Fifty-six years ago in Hawaii, an international gathering looked at one another and expressed an idea that would continue as an annual tradition to this day. The idea was to have one day per year to formally express gratitude and appreciation for the many wonderful things to be found in the world.
Following their meeting in Hawaii, September 21st was officially marked as Gratitude Day, and the international groups proceeded to evangelize this day within their respective countries across the world.

David Steindl-Rast wrote, “In daily life, we must see that it is not HAPPINESS that makes us GRATEFUL, but gratefulness that makes us happy.”

Everyone around you at work (virtually or in-person) is going through their own struggles and journeys through life that can make it hard to slow down long enough to be grateful. However, a grateful attitude can be contagious enough to bring a wave of happiness across a team or even a company!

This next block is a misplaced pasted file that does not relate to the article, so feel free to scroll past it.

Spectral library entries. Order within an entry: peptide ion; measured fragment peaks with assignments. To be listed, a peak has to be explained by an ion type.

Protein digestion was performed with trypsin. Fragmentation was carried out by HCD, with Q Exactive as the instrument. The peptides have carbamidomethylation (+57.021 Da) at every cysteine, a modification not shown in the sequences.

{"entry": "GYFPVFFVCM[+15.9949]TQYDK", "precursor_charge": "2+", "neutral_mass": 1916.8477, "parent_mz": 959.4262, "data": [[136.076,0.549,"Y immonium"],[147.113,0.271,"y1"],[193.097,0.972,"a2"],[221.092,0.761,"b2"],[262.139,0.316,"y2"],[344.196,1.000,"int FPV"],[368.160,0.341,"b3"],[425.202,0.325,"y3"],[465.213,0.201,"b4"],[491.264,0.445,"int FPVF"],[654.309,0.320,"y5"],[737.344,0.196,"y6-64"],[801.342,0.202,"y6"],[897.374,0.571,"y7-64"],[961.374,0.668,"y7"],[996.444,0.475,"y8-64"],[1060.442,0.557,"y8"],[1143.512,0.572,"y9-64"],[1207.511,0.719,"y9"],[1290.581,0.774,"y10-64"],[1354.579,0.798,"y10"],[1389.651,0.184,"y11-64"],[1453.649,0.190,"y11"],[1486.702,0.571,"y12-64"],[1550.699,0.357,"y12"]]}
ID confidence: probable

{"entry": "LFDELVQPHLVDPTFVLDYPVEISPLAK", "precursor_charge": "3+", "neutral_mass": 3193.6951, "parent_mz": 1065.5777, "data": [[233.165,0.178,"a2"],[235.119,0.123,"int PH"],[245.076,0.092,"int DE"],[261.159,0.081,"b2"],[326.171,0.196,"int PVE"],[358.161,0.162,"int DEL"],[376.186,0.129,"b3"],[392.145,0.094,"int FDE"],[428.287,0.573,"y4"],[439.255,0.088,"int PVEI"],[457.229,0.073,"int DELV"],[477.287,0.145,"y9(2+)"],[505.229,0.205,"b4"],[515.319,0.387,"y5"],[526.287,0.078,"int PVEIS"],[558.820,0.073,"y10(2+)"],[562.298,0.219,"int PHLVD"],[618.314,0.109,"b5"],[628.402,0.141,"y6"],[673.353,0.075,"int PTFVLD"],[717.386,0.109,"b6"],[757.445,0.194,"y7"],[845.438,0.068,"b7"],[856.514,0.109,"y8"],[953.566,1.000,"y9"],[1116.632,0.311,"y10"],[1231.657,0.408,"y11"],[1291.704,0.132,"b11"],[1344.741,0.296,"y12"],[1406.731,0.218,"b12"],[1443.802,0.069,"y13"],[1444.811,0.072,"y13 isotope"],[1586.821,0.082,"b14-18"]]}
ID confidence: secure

In a recent Forbes article, the Human Case for gratitude in the workplace was discussed.

Karl Sun states, “Gratitude is a basic human requirement — and since we spend most of our waking hours at the office, giving and receiving thanks at work becomes pretty important.”

At the most basic level, people need meaningful interpersonal connection, community and, validation. A culture of gratitude and appreciation helps to check all of those boxes.”
As organizations continue to juggle blended home/work environments as a new normal and employees are more challenged with building/maintaining workplace relationships, let this be a challenge to start with the “Gratitude Ripple Effect.”